Another one from the pile my friend handed to me when I asked for book recommendations! And a pretty enjoyable read, too, given how much I like werewolves these days (*cough* Teen Wolf). But I once again fall into this problem that I’ve been having lately in regards to protagonists: they just aren’t connecting with me. That is not to say that I like nothing about Elena, the main character in Bitten. But, she just seems to flip flop a bit to the point where I’m not sure if certain things are in fact out of character or if I just don’t truly understand her in some ways and am therefore seeing them as such. That’s my problem, though, and I don’t think everyone would feel the same as me.
Bitten is about a woman named Elena, who is the only female werewolf in the world (special snowflake sirens screech in the distance!! she’s a hot commodity, y’all!). But let’s not get caught up in what initially made me roll my eyes. Elena has been living a pretty decent human life as a wolf without a pack for a while, but gets called back to her old pack life when some violent acts start to occur in the area around where her former pack lives. Elena falls easily back into this life, and there the internal struggle begins as she is faced with decisions regarding human versus werewolf life, and her new boyfriend versus her old werewolf lover, Clay, with whom she has so much history. The violence in the area around her old pack is related to the threat of some outside, pack-less wolves (“mutts” as they are called), which soon begins to threaten the lives of Elena and her wolf family (I mean, that’s basically what a pack is, right?).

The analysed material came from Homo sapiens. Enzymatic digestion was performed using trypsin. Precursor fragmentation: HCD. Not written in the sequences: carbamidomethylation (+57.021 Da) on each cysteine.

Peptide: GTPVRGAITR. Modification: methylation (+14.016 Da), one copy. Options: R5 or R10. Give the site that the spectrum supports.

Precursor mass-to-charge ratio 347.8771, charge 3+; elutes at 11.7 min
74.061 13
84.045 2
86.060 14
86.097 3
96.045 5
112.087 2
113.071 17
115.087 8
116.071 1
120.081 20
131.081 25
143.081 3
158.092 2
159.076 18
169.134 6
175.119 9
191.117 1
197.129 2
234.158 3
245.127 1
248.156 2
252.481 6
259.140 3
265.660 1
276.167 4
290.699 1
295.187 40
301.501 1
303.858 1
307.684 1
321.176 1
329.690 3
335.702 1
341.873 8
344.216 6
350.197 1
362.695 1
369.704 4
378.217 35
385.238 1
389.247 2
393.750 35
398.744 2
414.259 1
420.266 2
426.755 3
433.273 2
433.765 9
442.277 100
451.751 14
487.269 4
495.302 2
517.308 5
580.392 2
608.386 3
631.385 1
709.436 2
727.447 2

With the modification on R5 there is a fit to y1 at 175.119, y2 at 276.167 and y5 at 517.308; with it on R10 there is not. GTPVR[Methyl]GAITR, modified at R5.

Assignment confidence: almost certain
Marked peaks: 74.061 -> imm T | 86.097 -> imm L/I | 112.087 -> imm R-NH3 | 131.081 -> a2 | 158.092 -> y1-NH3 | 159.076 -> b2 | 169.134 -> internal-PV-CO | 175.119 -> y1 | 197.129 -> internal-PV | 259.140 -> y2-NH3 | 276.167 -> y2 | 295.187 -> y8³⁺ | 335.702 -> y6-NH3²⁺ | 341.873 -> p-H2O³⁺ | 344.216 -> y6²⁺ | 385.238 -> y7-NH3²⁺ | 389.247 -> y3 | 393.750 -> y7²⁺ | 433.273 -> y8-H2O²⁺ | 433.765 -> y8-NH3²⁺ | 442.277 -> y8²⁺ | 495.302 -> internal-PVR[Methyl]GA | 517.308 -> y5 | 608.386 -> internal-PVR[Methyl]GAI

I won’t go too much more into details, as it’s always fun when not too much is given away. But the story itself is bloody and intriguing, and the characters all seem to be quite colorful and interesting (if somewhat one-dimensional in the case of a few). All in all, it was enjoyable for a werewolf novel, and I am interested in reading the next in the series. There is just that issue I had with Elena herself throughout the book. Something about her didn’t resonate with me, but that’s okay, as it happens sometimes. Though I did picture her as something of a mix between Ronda Rousey and Natalie Dormer, which certainly helped in coming up with a picture of her in my mind.
At the end of the day, I might pick up another one of these books one day, as Armstrong has a pretty concise yet engaging voice in her writing. It just might not be the first thing on my list to continue with (I just have so many other things now that I need to read and/or continue!).
[As always, this review can be found double-posted on my personal blog]